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Peer review

Will ‘portable peer review’ make science more efficient?

6 Sep, 13 | by Claire Bower, Digital Comms Manager, @clairebower

The academic publication process is not the most efficient of systems. Authors often go through several rounds of submission and rejection trying to find an appropriate publication venue. In fact, it takes on average nearly six months for a paper to reach publication from date of submission, during which time there is plenty of opportunity for competitors to publish similar results.

The reality is that before a paper is accepted by a journal, it is often rejected by one or more others. The reason for rejection need not be a methodological flaw – perhaps the research just isn’t innovative enough for the prestigious titles. During this time, each journal sends the paper for appraisal by experts in the relevant field; peer review. Endless cycles of repetitive review and requests for additional experiments from multiple journals does not necessarily make for efficient scientists, or efficient science.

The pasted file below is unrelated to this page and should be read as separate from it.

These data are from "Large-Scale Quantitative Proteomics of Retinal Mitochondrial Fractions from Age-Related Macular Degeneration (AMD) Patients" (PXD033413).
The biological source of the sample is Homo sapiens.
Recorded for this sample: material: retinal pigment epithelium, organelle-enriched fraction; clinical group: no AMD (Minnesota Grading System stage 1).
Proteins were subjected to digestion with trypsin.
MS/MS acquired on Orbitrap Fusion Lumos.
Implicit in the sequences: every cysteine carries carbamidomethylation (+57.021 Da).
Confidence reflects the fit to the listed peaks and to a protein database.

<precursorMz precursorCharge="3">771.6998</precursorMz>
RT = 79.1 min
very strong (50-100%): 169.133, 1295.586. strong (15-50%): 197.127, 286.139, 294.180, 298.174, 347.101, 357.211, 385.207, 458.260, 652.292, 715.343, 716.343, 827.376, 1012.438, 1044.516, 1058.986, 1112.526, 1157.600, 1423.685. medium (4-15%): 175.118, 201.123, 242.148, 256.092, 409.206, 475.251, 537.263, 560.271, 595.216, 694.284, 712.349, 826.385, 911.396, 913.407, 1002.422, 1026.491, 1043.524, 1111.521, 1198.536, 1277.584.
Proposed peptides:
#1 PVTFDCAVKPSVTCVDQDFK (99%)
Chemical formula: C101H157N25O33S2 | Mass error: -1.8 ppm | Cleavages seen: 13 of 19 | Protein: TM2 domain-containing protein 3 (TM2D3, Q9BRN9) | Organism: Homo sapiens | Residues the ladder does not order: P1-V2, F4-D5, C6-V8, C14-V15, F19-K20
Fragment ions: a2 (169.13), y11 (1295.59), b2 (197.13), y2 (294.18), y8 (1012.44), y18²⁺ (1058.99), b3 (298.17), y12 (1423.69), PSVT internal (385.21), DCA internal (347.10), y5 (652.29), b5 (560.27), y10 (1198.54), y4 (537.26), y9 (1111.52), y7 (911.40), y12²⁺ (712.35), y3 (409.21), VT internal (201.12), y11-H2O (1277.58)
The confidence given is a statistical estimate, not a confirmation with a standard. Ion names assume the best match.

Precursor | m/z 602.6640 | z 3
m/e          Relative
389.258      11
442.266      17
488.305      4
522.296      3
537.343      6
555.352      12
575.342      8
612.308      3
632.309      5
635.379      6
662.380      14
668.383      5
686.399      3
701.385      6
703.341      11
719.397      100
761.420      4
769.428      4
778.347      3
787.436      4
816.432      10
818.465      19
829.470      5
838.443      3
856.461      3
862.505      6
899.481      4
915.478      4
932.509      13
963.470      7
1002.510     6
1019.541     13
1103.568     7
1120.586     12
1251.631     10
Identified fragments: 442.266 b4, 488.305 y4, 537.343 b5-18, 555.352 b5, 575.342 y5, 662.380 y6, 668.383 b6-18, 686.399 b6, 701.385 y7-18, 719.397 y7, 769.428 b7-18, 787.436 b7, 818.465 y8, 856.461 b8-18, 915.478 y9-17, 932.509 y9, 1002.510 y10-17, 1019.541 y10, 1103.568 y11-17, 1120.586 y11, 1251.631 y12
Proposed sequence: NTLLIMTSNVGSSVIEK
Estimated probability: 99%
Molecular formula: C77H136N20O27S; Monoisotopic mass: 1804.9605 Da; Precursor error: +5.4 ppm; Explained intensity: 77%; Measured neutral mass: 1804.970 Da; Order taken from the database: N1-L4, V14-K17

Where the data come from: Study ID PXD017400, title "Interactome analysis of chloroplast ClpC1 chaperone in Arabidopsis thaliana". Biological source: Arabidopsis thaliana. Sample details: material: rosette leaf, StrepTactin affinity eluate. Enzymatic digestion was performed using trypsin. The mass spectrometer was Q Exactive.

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Rubriq: the future of scientific peer review?

21 Feb, 13 | by Claire Bower, Digital Comms Manager, @clairebower

Rubriq is a new startup attempting to reduce inefficiencies in publishing by providing peer review independent of journals. While others, such as Faculty of 1000, offer this with post-publication reviews, Rubriq focuses on pre-submission review. Rather than replacing peer review completely, Rubriq hopes to provide editors with initial insight, allowing them to reduce time to first decision or use it as a filter (by setting a threshold for a minimum score needed to submit). Rubriq see the R-Score (an overall score for the paper based on Quality of Research, Quality of Presentation, and Novelty and Interest) as a new article level metric.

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